To the surprise of few (except maybe community college administrators), Winter/Spring enrollment dropped by nearly 5% year-over-year. Community college enrollment declines have attracted a lot of attention since the start of the pandemic. Long-term data show, however, that the enrollment slide began well before March 2020.
A number of factors are working together to ensure that community colleges will have a hard time finding students in the coming years. A phenomenon called the “enrollment cliff” is scheduled to impact colleges and universities starting in 2025. In theory, community colleges will be less impacted by this because they enroll so many non-traditional students. Unfortunately, colleges and universities with traditional enrollment demographics are already looking for students to fill the void.
Four year schools already have strategies in place to deal with the potential drop in enrollment. These strategies include:
- Using the common app to take in more applicants
- Eliminating standardized test requirements for admission
- Promising full tuition scholarships to low- and middle-income students
- Actively recruiting disadvantaged students
In other words, four-year schools are already cutting into the community college demographic, three years ahead of schedule.
So, why are they doing this now?
Community college enrollment declines rest on value of degree
Simply, it takes time to refine and in some cases retool the student recruitment machinery at large universities. Universities are also navigating complex court decisions that have severely limited racial preference in admissions. This is true even when the preferences are used to correct systemic imbalances that restrict minority admissions.
Thanks to the pandemic, universities that previously relied on standardized test scores to identify prospective students had to find other means to evaluate students. Colleges and universities are slow to return to requiring SAT or ACT scores because not requiring them has vastly increased the number of applicants they get. As an added bonus, the demographic composition of each applicant pool more closely resembles the university’s desired demographic. In other words, diverting students from community college classrooms is the perfect place to look for students to fill university classrooms. With their full-tuition scholarships, new dormitories, and bustling campus life, why wouldn’t students aim for a four-year institution right away?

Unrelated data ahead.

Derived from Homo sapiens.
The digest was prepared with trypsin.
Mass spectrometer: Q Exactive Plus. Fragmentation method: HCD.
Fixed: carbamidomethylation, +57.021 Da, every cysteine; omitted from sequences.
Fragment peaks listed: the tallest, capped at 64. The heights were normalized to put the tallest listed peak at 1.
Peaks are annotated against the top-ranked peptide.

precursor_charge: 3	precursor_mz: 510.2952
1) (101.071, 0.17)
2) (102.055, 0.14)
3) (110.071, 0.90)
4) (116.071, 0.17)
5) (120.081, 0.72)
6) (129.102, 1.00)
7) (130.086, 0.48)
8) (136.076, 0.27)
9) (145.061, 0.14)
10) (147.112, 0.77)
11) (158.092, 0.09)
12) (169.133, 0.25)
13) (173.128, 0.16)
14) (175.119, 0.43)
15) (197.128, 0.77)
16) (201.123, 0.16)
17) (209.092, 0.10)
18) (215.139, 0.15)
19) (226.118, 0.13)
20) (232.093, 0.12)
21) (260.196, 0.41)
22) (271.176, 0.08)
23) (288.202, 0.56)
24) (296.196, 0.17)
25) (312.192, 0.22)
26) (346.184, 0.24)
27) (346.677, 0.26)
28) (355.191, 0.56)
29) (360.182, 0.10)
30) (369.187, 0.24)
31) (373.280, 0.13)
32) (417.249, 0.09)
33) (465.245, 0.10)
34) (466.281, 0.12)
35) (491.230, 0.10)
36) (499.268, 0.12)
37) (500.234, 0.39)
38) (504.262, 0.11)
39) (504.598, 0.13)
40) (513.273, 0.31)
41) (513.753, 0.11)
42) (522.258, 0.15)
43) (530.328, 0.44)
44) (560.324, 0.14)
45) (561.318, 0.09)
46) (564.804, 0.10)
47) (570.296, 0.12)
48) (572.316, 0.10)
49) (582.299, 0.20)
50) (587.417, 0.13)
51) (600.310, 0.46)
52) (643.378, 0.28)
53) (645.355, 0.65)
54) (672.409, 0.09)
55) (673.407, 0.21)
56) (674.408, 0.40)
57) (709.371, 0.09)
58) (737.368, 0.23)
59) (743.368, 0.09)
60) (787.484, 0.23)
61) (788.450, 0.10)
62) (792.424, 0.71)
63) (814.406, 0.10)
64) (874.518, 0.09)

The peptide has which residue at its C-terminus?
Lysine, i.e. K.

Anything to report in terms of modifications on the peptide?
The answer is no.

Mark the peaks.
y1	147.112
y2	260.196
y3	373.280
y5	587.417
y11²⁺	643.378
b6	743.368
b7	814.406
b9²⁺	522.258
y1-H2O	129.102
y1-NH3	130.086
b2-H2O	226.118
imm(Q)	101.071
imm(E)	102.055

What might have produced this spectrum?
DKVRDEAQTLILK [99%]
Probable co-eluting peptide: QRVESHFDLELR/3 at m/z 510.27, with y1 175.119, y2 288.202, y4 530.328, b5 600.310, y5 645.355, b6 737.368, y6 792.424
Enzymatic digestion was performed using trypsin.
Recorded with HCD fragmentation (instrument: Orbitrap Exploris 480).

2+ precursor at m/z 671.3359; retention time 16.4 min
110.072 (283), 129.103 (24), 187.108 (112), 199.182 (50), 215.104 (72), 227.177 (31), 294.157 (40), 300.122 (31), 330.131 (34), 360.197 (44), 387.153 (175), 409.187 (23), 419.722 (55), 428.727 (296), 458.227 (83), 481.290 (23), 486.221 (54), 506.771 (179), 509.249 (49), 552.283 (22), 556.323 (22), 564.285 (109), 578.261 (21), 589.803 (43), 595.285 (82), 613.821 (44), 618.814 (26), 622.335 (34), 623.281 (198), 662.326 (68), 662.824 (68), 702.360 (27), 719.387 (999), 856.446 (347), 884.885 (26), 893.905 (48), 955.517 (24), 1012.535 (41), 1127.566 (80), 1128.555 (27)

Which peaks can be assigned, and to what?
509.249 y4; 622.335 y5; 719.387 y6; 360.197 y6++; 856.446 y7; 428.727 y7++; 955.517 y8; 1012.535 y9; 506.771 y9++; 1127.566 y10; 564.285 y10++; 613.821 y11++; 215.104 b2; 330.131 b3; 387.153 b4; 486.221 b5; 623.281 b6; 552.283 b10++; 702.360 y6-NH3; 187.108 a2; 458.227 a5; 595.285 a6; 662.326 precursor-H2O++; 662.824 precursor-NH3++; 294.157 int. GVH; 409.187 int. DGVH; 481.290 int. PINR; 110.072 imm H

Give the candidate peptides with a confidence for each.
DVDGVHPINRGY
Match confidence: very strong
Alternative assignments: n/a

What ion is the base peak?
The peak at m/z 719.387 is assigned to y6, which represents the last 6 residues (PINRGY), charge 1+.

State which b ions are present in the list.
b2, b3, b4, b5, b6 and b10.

Community colleges aren’t the only places that are suffering. State colleges have also seen significant enrollment declines while enrollment at flagship universities increases. Prospective students are clustering at a state’s flagship universities.
That’s precisely why community colleges need more robust strategies that can bring non-traditional students and those who already have some college credit, back into the classrooms. Many community colleges have gone all-in on so-called stackable credentials. Unfortunately, mounting evidence shows that they have little to no impact for students in terms of employment or earnings. Tomorrow, I will look more closely at stackable credentials to show why they may actually contribute to community college enrollment declines.
Photo Credit: Paul Appleton , via Flickr